And, how important are these relationships and characteristics for our life today? It is apparent that the answer is very important for building the Afghan national identity. Not only has not finding the solution impeded our progress, but also it has nearly defeated our ability to stand up to the machinations of the outside world. In our beloved and singular homeland, building an effective and representative national identity has created one of our problems.

(1). In fact, the Taliban militias may be the greatest threat to the Pashtun-wali and Pashtun identity of Afghanistan. The two phrases ‘I am first a Muslim’ and ‘I don’t have a qawm’ which slogan-like come out of the mouth of many Taliban militias are very much against the traditional and historical Pashtun-wali as practiced in Afghanistan. The Pashtuns have always been Muslims; we have not heard of Jewish, Hindu or Christian Afghan Pashtuns. So, to state this obvious fact betrays the outsider. By the same token, Pashtuns always belong to a tribe or to one of its structures (qawm) and by way of introducing themselves properly they usually mention their qawm affiliation, often in the introductory sentences of a salutation. So, to deny one’s qawm is also a non-Pashtun behavior that belies the outsider. I do not have much information on the Pashtun-wali of the non-Afghan Pashtuns or their support for the Taliban militias’ brand of Pashtun-wali.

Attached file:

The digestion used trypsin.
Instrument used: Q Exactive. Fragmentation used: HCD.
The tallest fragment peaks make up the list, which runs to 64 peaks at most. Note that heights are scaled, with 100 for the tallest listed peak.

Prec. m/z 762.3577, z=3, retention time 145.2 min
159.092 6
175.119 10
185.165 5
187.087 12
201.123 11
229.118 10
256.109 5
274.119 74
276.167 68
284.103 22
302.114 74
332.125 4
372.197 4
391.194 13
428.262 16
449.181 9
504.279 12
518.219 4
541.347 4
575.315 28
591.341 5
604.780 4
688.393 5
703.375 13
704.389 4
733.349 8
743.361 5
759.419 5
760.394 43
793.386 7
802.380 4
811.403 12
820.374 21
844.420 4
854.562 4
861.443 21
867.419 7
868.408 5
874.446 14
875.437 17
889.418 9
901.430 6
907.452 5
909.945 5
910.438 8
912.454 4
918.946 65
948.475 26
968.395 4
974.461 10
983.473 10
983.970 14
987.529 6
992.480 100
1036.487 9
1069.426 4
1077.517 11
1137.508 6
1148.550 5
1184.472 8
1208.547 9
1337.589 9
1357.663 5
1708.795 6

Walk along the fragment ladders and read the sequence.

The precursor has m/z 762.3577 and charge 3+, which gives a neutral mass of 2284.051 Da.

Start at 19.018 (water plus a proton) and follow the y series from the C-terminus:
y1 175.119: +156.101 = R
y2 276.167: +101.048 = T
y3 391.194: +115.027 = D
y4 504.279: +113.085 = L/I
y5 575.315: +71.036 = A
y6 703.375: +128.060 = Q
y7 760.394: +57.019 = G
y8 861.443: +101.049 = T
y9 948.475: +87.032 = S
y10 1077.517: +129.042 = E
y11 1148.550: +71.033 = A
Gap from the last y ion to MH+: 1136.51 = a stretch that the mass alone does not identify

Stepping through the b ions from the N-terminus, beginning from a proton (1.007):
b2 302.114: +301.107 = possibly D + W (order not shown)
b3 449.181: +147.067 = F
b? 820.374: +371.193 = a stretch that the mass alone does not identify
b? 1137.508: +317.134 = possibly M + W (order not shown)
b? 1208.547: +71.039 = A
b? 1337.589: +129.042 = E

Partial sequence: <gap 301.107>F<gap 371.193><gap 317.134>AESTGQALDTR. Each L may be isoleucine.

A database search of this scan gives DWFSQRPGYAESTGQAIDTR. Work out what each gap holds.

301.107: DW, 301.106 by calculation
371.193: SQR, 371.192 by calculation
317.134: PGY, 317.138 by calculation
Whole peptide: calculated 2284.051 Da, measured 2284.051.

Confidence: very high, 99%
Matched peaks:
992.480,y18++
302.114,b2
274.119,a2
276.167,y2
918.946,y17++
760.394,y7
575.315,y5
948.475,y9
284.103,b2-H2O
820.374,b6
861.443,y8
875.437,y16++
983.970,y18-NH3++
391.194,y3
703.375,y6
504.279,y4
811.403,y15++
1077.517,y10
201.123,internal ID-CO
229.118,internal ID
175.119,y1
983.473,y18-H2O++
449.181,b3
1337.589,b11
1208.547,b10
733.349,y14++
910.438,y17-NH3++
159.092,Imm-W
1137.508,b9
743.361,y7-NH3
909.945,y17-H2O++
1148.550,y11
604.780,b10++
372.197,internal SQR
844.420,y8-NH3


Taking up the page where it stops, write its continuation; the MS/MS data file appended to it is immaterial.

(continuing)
(2). Regardless of what we now know to be the truth, the Taliban militias since early on have had aspects so reminiscent of other foreign occupiers with bankrupt ideologies, that the already-tested Afghans unquestioningly recognize them as an outside element. These are: Fascism in most areas of governance, a global tendency that transcends borders, creating society around doctrine, denial of diversity, and open reliance on one foreign country, in this case, Pakistan.

Nasrine Gross is an Afghan American writer and women’s rights activist.
Her email is, tel 703-536-6471, website:

Navigate This Section